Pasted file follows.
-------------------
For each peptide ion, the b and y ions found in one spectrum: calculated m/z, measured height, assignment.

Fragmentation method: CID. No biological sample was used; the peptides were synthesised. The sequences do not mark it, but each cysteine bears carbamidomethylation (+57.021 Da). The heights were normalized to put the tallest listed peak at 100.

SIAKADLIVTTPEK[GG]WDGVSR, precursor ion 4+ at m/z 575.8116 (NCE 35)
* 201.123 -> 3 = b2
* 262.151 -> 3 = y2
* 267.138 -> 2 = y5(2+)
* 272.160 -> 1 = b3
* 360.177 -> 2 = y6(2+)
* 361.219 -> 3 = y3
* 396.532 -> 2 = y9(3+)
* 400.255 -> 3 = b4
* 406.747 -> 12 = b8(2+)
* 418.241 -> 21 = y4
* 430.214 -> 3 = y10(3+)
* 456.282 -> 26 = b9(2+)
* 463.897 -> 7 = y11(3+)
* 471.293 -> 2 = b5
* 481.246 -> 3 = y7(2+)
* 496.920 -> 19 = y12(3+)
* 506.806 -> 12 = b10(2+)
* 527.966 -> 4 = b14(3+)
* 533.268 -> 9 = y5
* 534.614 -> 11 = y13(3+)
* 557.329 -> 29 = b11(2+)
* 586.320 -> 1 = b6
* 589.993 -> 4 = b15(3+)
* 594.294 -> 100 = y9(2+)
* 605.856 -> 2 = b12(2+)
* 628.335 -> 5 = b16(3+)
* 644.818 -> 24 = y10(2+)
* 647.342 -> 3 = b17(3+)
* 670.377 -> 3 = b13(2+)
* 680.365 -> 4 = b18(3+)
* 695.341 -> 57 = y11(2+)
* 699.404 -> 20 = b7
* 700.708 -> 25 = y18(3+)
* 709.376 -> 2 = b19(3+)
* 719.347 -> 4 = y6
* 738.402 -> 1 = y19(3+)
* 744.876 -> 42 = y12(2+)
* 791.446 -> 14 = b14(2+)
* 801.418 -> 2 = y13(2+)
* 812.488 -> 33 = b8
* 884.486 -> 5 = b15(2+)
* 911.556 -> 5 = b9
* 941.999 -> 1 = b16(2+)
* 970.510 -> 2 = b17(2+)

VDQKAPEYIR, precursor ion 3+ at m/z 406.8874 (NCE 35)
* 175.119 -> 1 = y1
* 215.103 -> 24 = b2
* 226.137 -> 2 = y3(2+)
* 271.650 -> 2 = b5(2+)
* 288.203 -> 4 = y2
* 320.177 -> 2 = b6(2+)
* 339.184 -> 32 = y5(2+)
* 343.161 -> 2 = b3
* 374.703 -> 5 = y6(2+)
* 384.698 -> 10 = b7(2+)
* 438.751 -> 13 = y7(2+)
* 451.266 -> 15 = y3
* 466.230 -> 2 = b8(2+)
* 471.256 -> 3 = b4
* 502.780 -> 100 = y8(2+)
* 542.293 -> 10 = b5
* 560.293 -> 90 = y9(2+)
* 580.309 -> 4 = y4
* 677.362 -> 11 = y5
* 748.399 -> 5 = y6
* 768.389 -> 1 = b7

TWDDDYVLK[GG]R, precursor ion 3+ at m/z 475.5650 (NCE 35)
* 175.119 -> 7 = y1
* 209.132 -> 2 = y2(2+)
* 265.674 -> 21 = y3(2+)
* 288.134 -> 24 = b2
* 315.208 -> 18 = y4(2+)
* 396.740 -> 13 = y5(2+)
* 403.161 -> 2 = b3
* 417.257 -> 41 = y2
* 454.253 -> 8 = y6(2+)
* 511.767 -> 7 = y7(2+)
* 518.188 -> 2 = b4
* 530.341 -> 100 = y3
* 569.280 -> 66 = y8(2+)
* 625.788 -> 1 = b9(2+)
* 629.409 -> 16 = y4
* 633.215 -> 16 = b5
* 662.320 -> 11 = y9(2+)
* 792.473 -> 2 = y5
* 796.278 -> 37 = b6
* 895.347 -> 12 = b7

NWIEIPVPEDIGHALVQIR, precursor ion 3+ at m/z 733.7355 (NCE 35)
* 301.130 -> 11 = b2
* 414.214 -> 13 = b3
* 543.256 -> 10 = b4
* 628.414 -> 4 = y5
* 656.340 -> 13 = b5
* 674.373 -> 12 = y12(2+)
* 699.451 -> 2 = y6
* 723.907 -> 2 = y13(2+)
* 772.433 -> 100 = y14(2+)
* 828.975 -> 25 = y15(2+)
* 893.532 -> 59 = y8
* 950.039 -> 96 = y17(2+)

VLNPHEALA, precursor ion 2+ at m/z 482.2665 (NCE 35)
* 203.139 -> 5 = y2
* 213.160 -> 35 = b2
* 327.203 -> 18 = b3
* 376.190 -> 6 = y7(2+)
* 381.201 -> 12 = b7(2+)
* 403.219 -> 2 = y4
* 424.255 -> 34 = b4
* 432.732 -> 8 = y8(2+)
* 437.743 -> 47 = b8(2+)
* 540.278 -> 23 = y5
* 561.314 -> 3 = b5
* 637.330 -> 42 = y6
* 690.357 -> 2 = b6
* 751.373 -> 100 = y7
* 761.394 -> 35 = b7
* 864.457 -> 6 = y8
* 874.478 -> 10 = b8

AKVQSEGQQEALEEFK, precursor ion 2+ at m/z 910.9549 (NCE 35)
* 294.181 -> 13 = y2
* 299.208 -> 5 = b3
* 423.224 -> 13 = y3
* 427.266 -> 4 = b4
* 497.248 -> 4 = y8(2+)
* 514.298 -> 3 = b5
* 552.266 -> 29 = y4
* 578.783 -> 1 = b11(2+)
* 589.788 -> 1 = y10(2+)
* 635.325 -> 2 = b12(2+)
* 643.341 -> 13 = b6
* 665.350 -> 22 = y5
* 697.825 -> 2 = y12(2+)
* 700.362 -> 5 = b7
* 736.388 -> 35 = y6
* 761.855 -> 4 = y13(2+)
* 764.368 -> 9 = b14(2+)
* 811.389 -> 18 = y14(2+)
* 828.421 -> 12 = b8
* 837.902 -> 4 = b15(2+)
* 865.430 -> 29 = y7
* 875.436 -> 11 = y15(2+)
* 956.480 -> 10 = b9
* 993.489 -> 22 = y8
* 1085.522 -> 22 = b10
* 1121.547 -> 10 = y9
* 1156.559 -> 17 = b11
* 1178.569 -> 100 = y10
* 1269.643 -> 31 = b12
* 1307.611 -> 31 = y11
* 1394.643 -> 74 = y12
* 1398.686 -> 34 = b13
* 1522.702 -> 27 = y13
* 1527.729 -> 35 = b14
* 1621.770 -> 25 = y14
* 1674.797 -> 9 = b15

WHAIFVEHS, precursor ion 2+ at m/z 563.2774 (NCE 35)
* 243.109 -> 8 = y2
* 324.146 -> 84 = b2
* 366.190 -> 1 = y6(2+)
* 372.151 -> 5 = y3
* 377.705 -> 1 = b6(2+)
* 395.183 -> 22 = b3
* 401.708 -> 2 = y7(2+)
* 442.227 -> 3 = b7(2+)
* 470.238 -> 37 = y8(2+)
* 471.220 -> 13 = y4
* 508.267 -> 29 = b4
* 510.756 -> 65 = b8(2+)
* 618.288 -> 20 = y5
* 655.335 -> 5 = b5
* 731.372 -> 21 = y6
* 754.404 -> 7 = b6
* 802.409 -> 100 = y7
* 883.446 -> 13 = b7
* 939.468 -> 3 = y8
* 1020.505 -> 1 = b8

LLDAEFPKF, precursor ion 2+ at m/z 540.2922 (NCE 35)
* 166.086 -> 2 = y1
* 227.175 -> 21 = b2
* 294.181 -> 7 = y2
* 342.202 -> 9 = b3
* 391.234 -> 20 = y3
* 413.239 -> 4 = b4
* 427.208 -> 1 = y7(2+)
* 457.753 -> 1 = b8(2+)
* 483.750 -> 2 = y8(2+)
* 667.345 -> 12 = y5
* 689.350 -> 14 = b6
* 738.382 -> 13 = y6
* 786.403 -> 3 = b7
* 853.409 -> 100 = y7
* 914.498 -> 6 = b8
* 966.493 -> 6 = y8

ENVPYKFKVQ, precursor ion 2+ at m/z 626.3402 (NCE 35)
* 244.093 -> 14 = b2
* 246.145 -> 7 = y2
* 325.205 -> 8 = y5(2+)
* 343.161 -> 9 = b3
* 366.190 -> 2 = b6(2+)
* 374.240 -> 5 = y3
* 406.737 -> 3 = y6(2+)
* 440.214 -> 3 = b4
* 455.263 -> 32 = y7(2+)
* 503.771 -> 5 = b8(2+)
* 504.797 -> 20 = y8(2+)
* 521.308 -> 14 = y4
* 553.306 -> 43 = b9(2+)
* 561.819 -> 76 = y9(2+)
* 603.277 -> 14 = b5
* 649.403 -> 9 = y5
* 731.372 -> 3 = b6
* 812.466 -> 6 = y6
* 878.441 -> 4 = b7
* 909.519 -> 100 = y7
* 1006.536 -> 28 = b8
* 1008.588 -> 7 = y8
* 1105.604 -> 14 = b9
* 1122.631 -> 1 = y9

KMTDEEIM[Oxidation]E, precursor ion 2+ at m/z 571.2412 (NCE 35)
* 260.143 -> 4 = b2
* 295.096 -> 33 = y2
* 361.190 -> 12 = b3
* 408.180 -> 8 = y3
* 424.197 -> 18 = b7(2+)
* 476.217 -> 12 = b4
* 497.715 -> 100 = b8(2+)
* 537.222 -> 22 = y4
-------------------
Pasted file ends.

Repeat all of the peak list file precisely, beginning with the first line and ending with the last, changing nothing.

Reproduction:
For each peptide ion, the b and y ions found in one spectrum: calculated m/z, measured height, assignment.

Fragmentation method: CID. No biological sample was used; the peptides were synthesised. The sequences do not mark it, but each cysteine bears carbamidomethylation (+57.021 Da). The heights were normalized to put the tallest listed peak at 100.

SIAKADLIVTTPEK[GG]WDGVSR, precursor ion 4+ at m/z 575.8116 (NCE 35)
* 201.123 -> 3 = b2
* 262.151 -> 3 = y2
* 267.138 -> 2 = y5(2+)
* 272.160 -> 1 = b3
* 360.177 -> 2 = y6(2+)
* 361.219 -> 3 = y3
* 396.532 -> 2 = y9(3+)
* 400.255 -> 3 = b4
* 406.747 -> 12 = b8(2+)
* 418.241 -> 21 = y4
* 430.214 -> 3 = y10(3+)
* 456.282 -> 26 = b9(2+)
* 463.897 -> 7 = y11(3+)
* 471.293 -> 2 = b5
* 481.246 -> 3 = y7(2+)
* 496.920 -> 19 = y12(3+)
* 506.806 -> 12 = b10(2+)
* 527.966 -> 4 = b14(3+)
* 533.268 -> 9 = y5
* 534.614 -> 11 = y13(3+)
* 557.329 -> 29 = b11(2+)
* 586.320 -> 1 = b6
* 589.993 -> 4 = b15(3+)
* 594.294 -> 100 = y9(2+)
* 605.856 -> 2 = b12(2+)
* 628.335 -> 5 = b16(3+)
* 644.818 -> 24 = y10(2+)
* 647.342 -> 3 = b17(3+)
* 670.377 -> 3 = b13(2+)
* 680.365 -> 4 = b18(3+)
* 695.341 -> 57 = y11(2+)
* 699.404 -> 20 = b7
* 700.708 -> 25 = y18(3+)
* 709.376 -> 2 = b19(3+)
* 719.347 -> 4 = y6
* 738.402 -> 1 = y19(3+)
* 744.876 -> 42 = y12(2+)
* 791.446 -> 14 = b14(2+)
* 801.418 -> 2 = y13(2+)
* 812.488 -> 33 = b8
* 884.486 -> 5 = b15(2+)
* 911.556 -> 5 = b9
* 941.999 -> 1 = b16(2+)
* 970.510 -> 2 = b17(2+)

VDQKAPEYIR, precursor ion 3+ at m/z 406.8874 (NCE 35)
* 175.119 -> 1 = y1
* 215.103 -> 24 = b2
* 226.137 -> 2 = y3(2+)
* 271.650 -> 2 = b5(2+)
* 288.203 -> 4 = y2
* 320.177 -> 2 = b6(2+)
* 339.184 -> 32 = y5(2+)
* 343.161 -> 2 = b3
* 374.703 -> 5 = y6(2+)
* 384.698 -> 10 = b7(2+)
* 438.751 -> 13 = y7(2+)
* 451.266 -> 15 = y3
* 466.230 -> 2 = b8(2+)
* 471.256 -> 3 = b4
* 502.780 -> 100 = y8(2+)
* 542.293 -> 10 = b5
* 560.293 -> 90 = y9(2+)
* 580.309 -> 4 = y4
* 677.362 -> 11 = y5
* 748.399 -> 5 = y6
* 768.389 -> 1 = b7

TWDDDYVLK[GG]R, precursor ion 3+ at m/z 475.5650 (NCE 35)
* 175.119 -> 7 = y1
* 209.132 -> 2 = y2(2+)
* 265.674 -> 21 = y3(2+)
* 288.134 -> 24 = b2
* 315.208 -> 18 = y4(2+)
* 396.740 -> 13 = y5(2+)
* 403.161 -> 2 = b3
* 417.257 -> 41 = y2
* 454.253 -> 8 = y6(2+)
* 511.767 -> 7 = y7(2+)
* 518.188 -> 2 = b4
* 530.341 -> 100 = y3
* 569.280 -> 66 = y8(2+)
* 625.788 -> 1 = b9(2+)
* 629.409 -> 16 = y4
* 633.215 -> 16 = b5
* 662.320 -> 11 = y9(2+)
* 792.473 -> 2 = y5
* 796.278 -> 37 = b6
* 895.347 -> 12 = b7

NWIEIPVPEDIGHALVQIR, precursor ion 3+ at m/z 733.7355 (NCE 35)
* 301.130 -> 11 = b2
* 414.214 -> 13 = b3
* 543.256 -> 10 = b4
* 628.414 -> 4 = y5
* 656.340 -> 13 = b5
* 674.373 -> 12 = y12(2+)
* 699.451 -> 2 = y6
* 723.907 -> 2 = y13(2+)
* 772.433 -> 100 = y14(2+)
* 828.975 -> 25 = y15(2+)
* 893.532 -> 59 = y8
* 950.039 -> 96 = y17(2+)

VLNPHEALA, precursor ion 2+ at m/z 482.2665 (NCE 35)
* 203.139 -> 5 = y2
* 213.160 -> 35 = b2
* 327.203 -> 18 = b3
* 376.190 -> 6 = y7(2+)
* 381.201 -> 12 = b7(2+)
* 403.219 -> 2 = y4
* 424.255 -> 34 = b4
* 432.732 -> 8 = y8(2+)
* 437.743 -> 47 = b8(2+)
* 540.278 -> 23 = y5
* 561.314 -> 3 = b5
* 637.330 -> 42 = y6
* 690.357 -> 2 = b6
* 751.373 -> 100 = y7
* 761.394 -> 35 = b7
* 864.457 -> 6 = y8
* 874.478 -> 10 = b8

AKVQSEGQQEALEEFK, precursor ion 2+ at m/z 910.9549 (NCE 35)
* 294.181 -> 13 = y2
* 299.208 -> 5 = b3
* 423.224 -> 13 = y3
* 427.266 -> 4 = b4
* 497.248 -> 4 = y8(2+)
* 514.298 -> 3 = b5
* 552.266 -> 29 = y4
* 578.783 -> 1 = b11(2+)
* 589.788 -> 1 = y10(2+)
* 635.325 -> 2 = b12(2+)
* 643.341 -> 13 = b6
* 665.350 -> 22 = y5
* 697.825 -> 2 = y12(2+)
* 700.362 -> 5 = b7
* 736.388 -> 35 = y6
* 761.855 -> 4 = y13(2+)
* 764.368 -> 9 = b14(2+)
* 811.389 -> 18 = y14(2+)
* 828.421 -> 12 = b8
* 837.902 -> 4 = b15(2+)
* 865.430 -> 29 = y7
* 875.436 -> 11 = y15(2+)
* 956.480 -> 10 = b9
* 993.489 -> 22 = y8
* 1085.522 -> 22 = b10
* 1121.547 -> 10 = y9
* 1156.559 -> 17 = b11
* 1178.569 -> 100 = y10
* 1269.643 -> 31 = b12
* 1307.611 -> 31 = y11
* 1394.643 -> 74 = y12
* 1398.686 -> 34 = b13
* 1522.702 -> 27 = y13
* 1527.729 -> 35 = b14
* 1621.770 -> 25 = y14
* 1674.797 -> 9 = b15

WHAIFVEHS, precursor ion 2+ at m/z 563.2774 (NCE 35)
* 243.109 -> 8 = y2
* 324.146 -> 84 = b2
* 366.190 -> 1 = y6(2+)
* 372.151 -> 5 = y3
* 377.705 -> 1 = b6(2+)
* 395.183 -> 22 = b3
* 401.708 -> 2 = y7(2+)
* 442.227 -> 3 = b7(2+)
* 470.238 -> 37 = y8(2+)
* 471.220 -> 13 = y4
* 508.267 -> 29 = b4
* 510.756 -> 65 = b8(2+)
* 618.288 -> 20 = y5
* 655.335 -> 5 = b5
* 731.372 -> 21 = y6
* 754.404 -> 7 = b6
* 802.409 -> 100 = y7
* 883.446 -> 13 = b7
* 939.468 -> 3 = y8
* 1020.505 -> 1 = b8

LLDAEFPKF, precursor ion 2+ at m/z 540.2922 (NCE 35)
* 166.086 -> 2 = y1
* 227.175 -> 21 = b2
* 294.181 -> 7 = y2
* 342.202 -> 9 = b3
* 391.234 -> 20 = y3
* 413.239 -> 4 = b4
* 427.208 -> 1 = y7(2+)
* 457.753 -> 1 = b8(2+)
* 483.750 -> 2 = y8(2+)
* 667.345 -> 12 = y5
* 689.350 -> 14 = b6
* 738.382 -> 13 = y6
* 786.403 -> 3 = b7
* 853.409 -> 100 = y7
* 914.498 -> 6 = b8
* 966.493 -> 6 = y8

ENVPYKFKVQ, precursor ion 2+ at m/z 626.3402 (NCE 35)
* 244.093 -> 14 = b2
* 246.145 -> 7 = y2
* 325.205 -> 8 = y5(2+)
* 343.161 -> 9 = b3
* 366.190 -> 2 = b6(2+)
* 374.240 -> 5 = y3
* 406.737 -> 3 = y6(2+)
* 440.214 -> 3 = b4
* 455.263 -> 32 = y7(2+)
* 503.771 -> 5 = b8(2+)
* 504.797 -> 20 = y8(2+)
* 521.308 -> 14 = y4
* 553.306 -> 43 = b9(2+)
* 561.819 -> 76 = y9(2+)
* 603.277 -> 14 = b5
* 649.403 -> 9 = y5
* 731.372 -> 3 = b6
* 812.466 -> 6 = y6
* 878.441 -> 4 = b7
* 909.519 -> 100 = y7
* 1006.536 -> 28 = b8
* 1008.588 -> 7 = y8
* 1105.604 -> 14 = b9
* 1122.631 -> 1 = y9

KMTDEEIM[Oxidation]E, precursor ion 2+ at m/z 571.2412 (NCE 35)
* 260.143 -> 4 = b2
* 295.096 -> 33 = y2
* 361.190 -> 12 = b3
* 408.180 -> 8 = y3
* 424.197 -> 18 = b7(2+)
* 476.217 -> 12 = b4
* 497.715 -> 100 = b8(2+)
* 537.222 -> 22 = y4